I do understand what you’re trying to do, but in the same way that it’s dishonest to get someone who believes in witch-doctory to take some medicine by telling them it has good spirits in it, it is dishonest for an atheist scientist to tell a Christian (or anyone else) that God is the Grand Designer. It may be politically expedient, but it’s still dishonest.

  2. James Gray Says:

    I agree with your main points here, but there are a couple of statements that I’m not so sure about.

    If evolution can explain why we are here, why we feel the way we feel, and why we do the things we do, then it looks as though God’s part in the equation (creation, intelligent design, etc.) is superfluous at best.

    I don’t think evolution alone can explain all this stuff entirely. Evolution is part of the explanation, but psychology is more than just evolution. There are particular things happening to particular human beings with minds of their own.

    Moreover, if the human brain is just one more twig on the evolutionary tree, then there is no good reason to believe that there is some essential, special part of us, such as an immortal soul, which sets us apart and gives us free will and the possibility of life after death.

    We can think. We have mental activity. We have experiences. By ignoring that fact and saying it’s “just evolution” seems strange. This is why John Searle is an attractive theorist when it comes to philosophy of the mind. He might go overboard, but he at least wants to admit that qualia exists and rationality is more than just ones and zeroes. The mind has a sort of unity and identity that atoms and energy don’t seem to have. I can’t have a thought unless I exist for more than a millisecond. The thought takes time to have and it seems to be unified as part of a single thing.

    • Jim Says:

      Liza is perfectly able to defend herself, but I guess I want to suggest that it’s a little pedantic on your part to suggest that the first quote you used from her talking about evolution suggests that she thinks evolutionary biology is the only thing with anything to contribute to the story. The story is huge, and I wouldn’t take her brevity on that point to mean that she is unaware of its breadth and depth.

      I do phil of mind. I don’t find Searle that attractive. Moreover, I don’t think many others do, either. You might, but you’re in the minority on that one. He’s a smart guy, and he’s good at articulating issues that need responses, but those issues do have responses. His biological naturalism isn’t even mentioned in most textbooks describing the various positions on the nature of the mind. All this is because his positive ideas just aren’t very good. More than that, it just turns out that our reflections on the nature of our minds, the way it “seems” to us, are not good indicators of how it is. We’re just not very good at understanding what’s going on in our own heads. Man, we’re not even good at knowing how we actually feel or at what those feelings are directed. People often think they’re angry when they’re really sad, or they think their co-workers have pissed them off when they really have troubles at home. If that weren’t the case it would make no sense when we say things like “I thought I was mad about dinner, but I was really just sad that the dog died.” All that suggests that rather than qualia being these things with intrinsic, ineffable qualities, etc etc, they’re really just judgments.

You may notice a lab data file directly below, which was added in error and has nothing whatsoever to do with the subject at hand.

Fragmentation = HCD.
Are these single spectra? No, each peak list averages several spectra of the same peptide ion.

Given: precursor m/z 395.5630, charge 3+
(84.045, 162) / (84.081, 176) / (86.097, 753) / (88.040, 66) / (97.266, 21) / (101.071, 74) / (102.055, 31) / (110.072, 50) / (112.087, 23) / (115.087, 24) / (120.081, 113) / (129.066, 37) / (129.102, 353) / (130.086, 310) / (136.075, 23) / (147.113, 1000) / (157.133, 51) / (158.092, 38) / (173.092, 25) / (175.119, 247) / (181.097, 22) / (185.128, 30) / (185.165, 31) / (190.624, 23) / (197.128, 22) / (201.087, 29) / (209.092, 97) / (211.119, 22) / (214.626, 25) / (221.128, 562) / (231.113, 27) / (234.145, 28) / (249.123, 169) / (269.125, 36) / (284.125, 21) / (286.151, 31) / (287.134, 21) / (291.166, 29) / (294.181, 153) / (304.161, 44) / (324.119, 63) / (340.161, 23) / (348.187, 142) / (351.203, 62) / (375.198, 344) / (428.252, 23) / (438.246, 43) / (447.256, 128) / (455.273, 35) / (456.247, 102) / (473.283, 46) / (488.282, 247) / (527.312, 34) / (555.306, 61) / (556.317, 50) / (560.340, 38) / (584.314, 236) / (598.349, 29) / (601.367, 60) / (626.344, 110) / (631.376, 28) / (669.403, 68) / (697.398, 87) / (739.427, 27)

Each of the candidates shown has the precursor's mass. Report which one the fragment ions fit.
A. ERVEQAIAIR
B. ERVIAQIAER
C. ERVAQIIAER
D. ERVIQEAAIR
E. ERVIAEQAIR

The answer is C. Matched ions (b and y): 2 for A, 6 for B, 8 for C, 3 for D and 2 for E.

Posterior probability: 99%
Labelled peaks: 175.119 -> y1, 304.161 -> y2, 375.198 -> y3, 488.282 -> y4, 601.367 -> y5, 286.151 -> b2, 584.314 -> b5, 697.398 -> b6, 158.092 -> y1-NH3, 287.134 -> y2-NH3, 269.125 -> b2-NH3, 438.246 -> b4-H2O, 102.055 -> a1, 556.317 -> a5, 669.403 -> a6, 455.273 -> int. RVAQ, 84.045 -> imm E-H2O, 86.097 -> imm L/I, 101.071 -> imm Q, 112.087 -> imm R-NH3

Man, this is a huge, huge issue, and a lot has been written about it, and I don’t have much interest in getting in a debate about it here. I guess I just want to say that saying it’s “just evolution” is a perfectly respectable position held by the majority of professionals who deal with the mind, including philosophers of mind, psychologists, cognitive scientists, and neuroscientists.

      • James Gray Says:

        I have continually read philosophers who agree with Searle (at least to some extent.) They might not be in “philosophy of mind” though.

        Would you describe yourself as a functionalist? I don’t know that even Functionalists think the mind is completely reducible to physics. The view that there is something irreducible about the mind is a pretty popular view.

        Here is my main point: Evolution does not logically imply eliminative reductionism. This is the view that many religious people seem to equate with science or naturalism. Once we can show religious people that “God or eliminative materialism” is a false dichotomy, dialogue will become a lot easier. If a religious person reads this article or hear atheists talk as if eliminative reductionism is the atheist worldview, then they will think how simple it is to reject atheism. They will think something like the following:

        1. My mind allows me to interact with the world through reasoning (or to avoid pain, etc.)
        2. Atheists require that the mind is just atoms and stuff.
        3. Atoms and stuff can’t interact with the world though reasoning (or to avoid pain, etc.)
        4. Therefore, atheism is false.

        • Jim Says:

          Functionalists do not believe that mental states are numerically identical to brain states. They buy into a type/token identity rather than type/type identity. But I know of no functionalists who think that the mind is anything other than physical. The notion there is that minds are instantiated by physical things, the same way that chairs are. Chairs can be instantiated by any number of physical configurations and are not strictly reducible to any particular one. Rather, chairs are defined by the function of the instantiation, but the instantiation is always physical. The same would go for minds in the functionalist view. The inability to reduce mental states to a particular configuration of particles in no way should suggest that they don’t reduce to some set of particles.
          I think you’ve misunderstood what eliminative materialism is as no one make the argument you suggested, “God or eliminative materialism.” I mean, EM is fairly unpopular. Any theist who mistakes that for the common scientific position, atheistic or otherwise, has radically misunderstood something. But the two big monist positions, identity theory and functionalism, are both physicalist, and almost all professionals dealing with the mind are monists. For that matter, Searle is a physicalist as well. Biological naturalism is explicitly a physicalist position, so that’s no help to the theist, either.